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Detail of contribution

Auteur: Maria Fausta P. DE CASTRO

On the relevance of the Saussurean theory for the study of language acquisition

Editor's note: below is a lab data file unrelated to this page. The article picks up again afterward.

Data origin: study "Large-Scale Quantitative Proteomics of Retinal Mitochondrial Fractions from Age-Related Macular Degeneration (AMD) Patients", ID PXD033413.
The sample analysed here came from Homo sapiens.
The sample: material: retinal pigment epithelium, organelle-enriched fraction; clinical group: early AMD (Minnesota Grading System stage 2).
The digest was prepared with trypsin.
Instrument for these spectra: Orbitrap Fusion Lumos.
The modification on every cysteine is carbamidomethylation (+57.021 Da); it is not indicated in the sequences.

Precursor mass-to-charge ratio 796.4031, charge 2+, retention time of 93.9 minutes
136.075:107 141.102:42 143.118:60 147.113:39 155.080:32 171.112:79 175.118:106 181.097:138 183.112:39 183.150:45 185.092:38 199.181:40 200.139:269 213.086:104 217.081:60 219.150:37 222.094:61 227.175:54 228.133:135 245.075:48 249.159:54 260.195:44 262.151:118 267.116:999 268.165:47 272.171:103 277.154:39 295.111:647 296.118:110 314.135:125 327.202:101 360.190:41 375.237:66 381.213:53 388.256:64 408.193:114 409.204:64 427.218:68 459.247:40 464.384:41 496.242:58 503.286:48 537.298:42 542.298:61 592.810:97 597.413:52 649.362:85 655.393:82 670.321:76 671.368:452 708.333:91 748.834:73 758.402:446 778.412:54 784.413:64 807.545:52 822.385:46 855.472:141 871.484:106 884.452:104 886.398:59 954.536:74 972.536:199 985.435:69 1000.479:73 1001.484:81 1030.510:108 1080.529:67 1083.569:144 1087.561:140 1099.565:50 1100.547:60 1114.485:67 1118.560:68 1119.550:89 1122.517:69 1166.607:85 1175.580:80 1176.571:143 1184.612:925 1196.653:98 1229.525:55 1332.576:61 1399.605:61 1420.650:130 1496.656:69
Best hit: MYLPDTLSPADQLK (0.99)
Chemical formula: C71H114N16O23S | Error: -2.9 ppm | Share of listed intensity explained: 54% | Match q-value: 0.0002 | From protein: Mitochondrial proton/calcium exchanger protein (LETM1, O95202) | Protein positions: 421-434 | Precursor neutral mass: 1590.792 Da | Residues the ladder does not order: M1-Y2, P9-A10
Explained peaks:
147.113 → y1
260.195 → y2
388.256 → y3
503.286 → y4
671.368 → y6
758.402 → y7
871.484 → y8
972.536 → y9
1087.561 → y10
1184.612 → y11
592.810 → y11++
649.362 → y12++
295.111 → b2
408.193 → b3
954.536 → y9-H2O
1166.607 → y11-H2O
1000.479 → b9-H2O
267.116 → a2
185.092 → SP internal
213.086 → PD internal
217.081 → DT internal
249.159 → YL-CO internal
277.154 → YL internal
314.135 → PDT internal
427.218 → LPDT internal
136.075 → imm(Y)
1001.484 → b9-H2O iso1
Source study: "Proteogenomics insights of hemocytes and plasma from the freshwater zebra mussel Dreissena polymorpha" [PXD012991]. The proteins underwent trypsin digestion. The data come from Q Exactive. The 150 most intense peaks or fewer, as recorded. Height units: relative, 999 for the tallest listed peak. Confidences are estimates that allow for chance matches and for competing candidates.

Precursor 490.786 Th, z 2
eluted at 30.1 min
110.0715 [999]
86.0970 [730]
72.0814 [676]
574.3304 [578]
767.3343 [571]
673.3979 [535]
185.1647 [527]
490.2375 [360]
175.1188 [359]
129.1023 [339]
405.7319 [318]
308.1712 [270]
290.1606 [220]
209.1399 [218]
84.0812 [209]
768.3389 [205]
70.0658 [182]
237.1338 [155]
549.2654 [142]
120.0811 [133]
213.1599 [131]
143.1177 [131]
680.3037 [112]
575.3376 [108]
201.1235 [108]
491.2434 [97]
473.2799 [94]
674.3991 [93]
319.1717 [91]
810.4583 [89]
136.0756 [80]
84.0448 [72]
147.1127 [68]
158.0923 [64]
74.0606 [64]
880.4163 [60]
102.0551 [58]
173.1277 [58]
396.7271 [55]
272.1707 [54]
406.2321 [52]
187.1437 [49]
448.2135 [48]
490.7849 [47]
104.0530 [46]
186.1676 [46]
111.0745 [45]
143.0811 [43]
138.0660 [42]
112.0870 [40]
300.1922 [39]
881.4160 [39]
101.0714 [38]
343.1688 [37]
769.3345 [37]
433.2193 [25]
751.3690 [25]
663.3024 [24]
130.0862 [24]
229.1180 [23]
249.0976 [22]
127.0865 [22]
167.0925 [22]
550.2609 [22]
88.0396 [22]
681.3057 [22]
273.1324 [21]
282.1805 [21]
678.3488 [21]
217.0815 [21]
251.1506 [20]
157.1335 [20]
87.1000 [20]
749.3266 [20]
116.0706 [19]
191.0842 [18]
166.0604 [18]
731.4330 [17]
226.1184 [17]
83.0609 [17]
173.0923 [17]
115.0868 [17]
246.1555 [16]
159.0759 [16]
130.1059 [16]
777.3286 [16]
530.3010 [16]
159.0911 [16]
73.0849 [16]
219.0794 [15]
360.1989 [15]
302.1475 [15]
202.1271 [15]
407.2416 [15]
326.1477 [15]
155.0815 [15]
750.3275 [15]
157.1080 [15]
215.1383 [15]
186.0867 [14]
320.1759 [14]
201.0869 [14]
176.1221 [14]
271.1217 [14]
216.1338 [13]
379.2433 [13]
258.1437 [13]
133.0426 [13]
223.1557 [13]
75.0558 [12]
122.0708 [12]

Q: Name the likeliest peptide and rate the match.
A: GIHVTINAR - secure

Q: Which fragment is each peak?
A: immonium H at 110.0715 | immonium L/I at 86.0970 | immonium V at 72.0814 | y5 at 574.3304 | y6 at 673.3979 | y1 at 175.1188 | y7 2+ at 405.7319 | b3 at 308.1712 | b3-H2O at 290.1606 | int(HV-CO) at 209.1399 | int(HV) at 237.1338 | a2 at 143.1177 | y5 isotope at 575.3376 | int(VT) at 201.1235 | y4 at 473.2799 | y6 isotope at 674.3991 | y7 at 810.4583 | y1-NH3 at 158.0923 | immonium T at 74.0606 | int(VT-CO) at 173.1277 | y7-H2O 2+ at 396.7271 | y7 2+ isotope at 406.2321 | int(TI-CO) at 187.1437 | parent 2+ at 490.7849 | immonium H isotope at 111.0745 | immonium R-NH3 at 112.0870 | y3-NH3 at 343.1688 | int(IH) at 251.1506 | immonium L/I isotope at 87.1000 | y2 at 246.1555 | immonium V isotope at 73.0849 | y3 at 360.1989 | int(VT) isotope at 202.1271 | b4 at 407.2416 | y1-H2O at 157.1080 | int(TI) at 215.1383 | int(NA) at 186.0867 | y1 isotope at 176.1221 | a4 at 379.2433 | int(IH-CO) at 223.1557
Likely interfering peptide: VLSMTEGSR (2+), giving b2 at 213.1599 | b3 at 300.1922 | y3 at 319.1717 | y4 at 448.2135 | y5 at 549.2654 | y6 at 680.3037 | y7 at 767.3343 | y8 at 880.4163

Abstract/Résumé: In the chapter dedicated to linguistic value, Saussure ([1916]1968155) sets the bases for the relationship between language and thought, by asserting that, considered in itself, thought is like a nebula. Namely, there are not pre-established ideas et rien n’est distinct avant l’apparition de la langue. For Tullio de Mauro (2005 : 461), this passage stands as a “denial” of Chomsky’s argument (Aspects [1965] 1976: pp.7-8) according to which Saussure had “a naïve view of language”, i.e., a view on language as mere sequence of expressions corresponding to an amorphous sequence of concepts […]. What is lost in this image is language as a domain of articulations, explicitly mentioned in the same chapter, as well as annotated with subtle differences by his disciples: “le terrain linguistique, c’est celui de l’articulation, des articuli, des petits membres où la pensée prend valeur par leur son” (II C32, in Engler 1989:253). The scope of this hypothesis on the inextricable connection between language and thought can be explored in several fields of linguistic investigation. In the specific case of the present work, the aim is to show that it is possible to infer from Saussure’s work elements which are relevant for discussing the acquisition by the child of his/her mother tongue. It is from Saussure’s conceptualization of linguistic change that we devise the hypothesis that change in language acquisition implies forgetting - and losing - infantile speech. While discussing linguistic change, the author makes several references to the child. For example: when dealing with analogy, he acknowledges the fact that children’s speech provide important information about analogical formations, in spite of them not having any future in language “parce que ils (les enfants) connaissent mal l’usage et n’y sont pas asservis” (Saussure [1916] 1968:233). If analogies are “des opérations intelligentes” (Saussure 2002:160), it is nonetheless true that children’s analogical forms are not, in Saussure’s words, adopted by the community. The value system functioning in “la masse parlante” (Saussure [1916] 1968: 112), in the community of speakers, operates on those forms, producing a radical change, i.e., the forgetting of the infantile speech through the acquisition of the mother tongue (Pereira de Castro, 2010). It is in this sense that Saussure’s statement ([1916]1968:30) that “la langue n’est pas fonction du sujet parlant, elle est le produit que l’individu enregistre passivement” is further clarified.